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With the CBA set to expire at the end of the 2007 season (with the last year uncapped), Tagliabue faces perhaps his toughest negotiation, as owners and players fight over the nearly $6 billion generated annually by the NFL (players currently reap 65% of that) and over future revenue from the Internet, luxury boxes and stadium advertising. The owners would like to keep most of it, and they expect Tagliabue, to whom they pay $8 million a year, to deliver.
Upshaw, negotiating for the players, worries that if the league goes into next season without a deal, the hope for a new agreement will fade as players anticipate negotiating contracts without a salary cap. "Once that genie comes out of the bottle," he says, "you can't put it back in there. This isn't the NHL. We know there is over $24 billion in TV money coming in."
Tagliabue is more sanguine. "We'll get it done. There's too much at stake, and all parties recognize that ... or at least we should."
AFTER NYU, Tagliabue worked for Secretary of Defense Robert McNamara on nuclear-weapons policy. He made no friends in the hawkish Pentagon when he founded an in-house chapter of Ban Handguns America and began circulating gun-control literature. "The guys I was working for started [calling me a] 'f------ communist nut.'" Still, Tagliabue describes his three years at the Department of Defense as the best of his life. "I learned how the real world works. I learned how to manipulate procedures, how to use the media." The two great lessons he took away from his time at the Pentagon were 1) "No matter how well designed the system is, monkeys still run the system," and 2) "Whoever is most critical to your plan will be in the crapper when you really need him."
By the late '60s Tagliabue was looking to apply his law degree more profitably and, as an aside, adds that he was not looking forward to working with the incoming Nixon Administration. Yet if Covington & Burling, the firm that hired him away from Defense, hadn't granted him two weeks off before he started so that he could paint his new house in Bethesda, Md., Tagliabue might today be the CEO of Proctor & Gamble instead of commissioner of the NFL. The firm had planned to throw their promising new attorney into a big antitrust case, defending P&G's purchase of Clorox. Instead, when Tagliabue finally showed up, Hamilton Carothers, the longtime general counsel for the NFL, was looking for someone to help with the firm's NFL practice, in particular Jets quarterback Joe Namath's involvement in a nightclub with ties to notorious gamblers. Tagliabue quickly caught Rozelle's eye and spent the next 20 years as his primary legal adviser through cases including the USFL antitrust case, the Oakland Raiders' lawsuit and various labor disputes. As the business of football became steadily more litigious through the '70s and the '80s, Rozelle's first question when confronted by yet another legal challenge was most often, "What does Paul think?"
When Rozelle stepped down, Tagliabue was the easy choice to run a league increasingly beset by legal and business problems. Yet old-line owners supported longtime football man Jim Finks, the president and G.M. of the New Orleans Saints, for 11 ballots before finally relenting. In November 1989 Paul Tagliabue became the eighth commissioner of the NFL.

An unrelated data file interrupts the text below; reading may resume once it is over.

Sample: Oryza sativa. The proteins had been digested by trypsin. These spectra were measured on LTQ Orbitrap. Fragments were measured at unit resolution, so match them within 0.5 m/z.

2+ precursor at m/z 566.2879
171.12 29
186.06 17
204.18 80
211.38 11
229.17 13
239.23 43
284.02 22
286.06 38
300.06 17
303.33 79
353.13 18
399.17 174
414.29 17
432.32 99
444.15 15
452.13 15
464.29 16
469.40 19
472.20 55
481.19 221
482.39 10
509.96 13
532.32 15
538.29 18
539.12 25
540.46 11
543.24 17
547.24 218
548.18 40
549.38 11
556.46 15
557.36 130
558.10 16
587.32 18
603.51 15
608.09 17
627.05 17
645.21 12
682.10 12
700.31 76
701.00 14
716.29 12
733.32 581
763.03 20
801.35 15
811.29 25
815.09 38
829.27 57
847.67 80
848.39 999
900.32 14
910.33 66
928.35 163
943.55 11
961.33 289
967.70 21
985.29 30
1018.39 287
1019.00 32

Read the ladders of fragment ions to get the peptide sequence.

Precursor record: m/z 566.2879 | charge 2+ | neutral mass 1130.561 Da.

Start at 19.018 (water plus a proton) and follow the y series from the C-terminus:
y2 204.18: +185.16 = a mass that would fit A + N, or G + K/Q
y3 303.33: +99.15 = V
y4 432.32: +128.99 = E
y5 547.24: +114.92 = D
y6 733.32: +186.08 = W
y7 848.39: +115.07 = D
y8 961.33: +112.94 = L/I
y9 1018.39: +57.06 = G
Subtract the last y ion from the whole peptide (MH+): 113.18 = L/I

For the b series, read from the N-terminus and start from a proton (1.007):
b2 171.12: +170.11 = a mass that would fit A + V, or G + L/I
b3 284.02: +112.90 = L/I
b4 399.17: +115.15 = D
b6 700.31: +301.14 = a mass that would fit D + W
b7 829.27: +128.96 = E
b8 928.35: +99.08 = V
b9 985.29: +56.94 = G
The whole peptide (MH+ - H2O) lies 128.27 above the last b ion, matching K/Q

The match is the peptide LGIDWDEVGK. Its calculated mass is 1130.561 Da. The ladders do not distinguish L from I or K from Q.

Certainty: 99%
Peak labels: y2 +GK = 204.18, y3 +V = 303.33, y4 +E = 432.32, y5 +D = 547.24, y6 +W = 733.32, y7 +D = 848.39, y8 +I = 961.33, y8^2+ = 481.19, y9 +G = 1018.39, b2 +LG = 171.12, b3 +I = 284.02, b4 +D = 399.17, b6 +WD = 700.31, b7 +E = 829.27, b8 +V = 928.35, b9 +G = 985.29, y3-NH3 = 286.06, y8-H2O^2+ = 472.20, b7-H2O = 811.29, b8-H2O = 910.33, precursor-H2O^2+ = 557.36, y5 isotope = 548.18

WE DON'T really go to football games," sighed Chandler Tagliabue, standing at a buffet table under a giant white tent next to Azteca Stadium in Mexico City. "We go to cocktail parties at football games."
The Tagliabues were in Mexico for a game between the 49ers and the Cardinals, and Chandler was watching her husband chat with John York, owner of the 49ers; Bill Bidwell, owner of the Cardinals; and Lawrence Tanenbaum, owner of the NBA's Toronto Raptors, near a bar piled high with a pyramid of margaritas. Nearby were huge platters of tacos and chicken wings. (Traveling with Tagliabue means you are seldom more than 20 feet from prodigious quantities of chicken wings; they are indigenous to the tailgate-style gatherings he must so frequently frequent.) Tagliabue is an exceedingly social creature, and after following him through a typical week, one is struck by how much of his job is, as he says, "ceremonial"--small talk, plates of finger food, dinner-party chatter, impromptu little speeches in praise of elementary school projects and charitable donations. And more chicken wings.
Tagliabue glides through these events with a grace that most would never have predicted during his first prickly days in office. And he has learned to massage the facts a little to make these flesh-pressing encounters flow by smoothly. On the plane down he had complained that every time he began reading Distant Neighbors, one of the seminal texts on U.S.- Mexico relations, he never got more than 20 pages into it. Yet at a luncheon a few hours after landing in Mexico City, he made a speech at the home of lawyer Alexis Rovzar, the chairman of the NFL Mexico Advisory Board, in which he said he had read Distant Neighbors and then recounted an anecdote from the book. An anecdote from the beginning of the book. "He has a way of embellishing," says Chandler, laughing. "He can read part of a book and think he's read the whole book. At lunch Paul said he'd been studying Spanish for a year. My God! He's had one lesson." She shakes her head. "With Paul, experiences have a way of ... enlarging."
The commissioner's broad range of interests--he expounded for a while on corn subsidies during the flight down--has employees at NFL headquarters similarly "enlarging" their experiences. "When Paul [took over], we all got The Economist and pretended to read it," says NFL executive VP of communications and public affairs Joe Browne, "so that when he walks into your office, you have it right in front of you."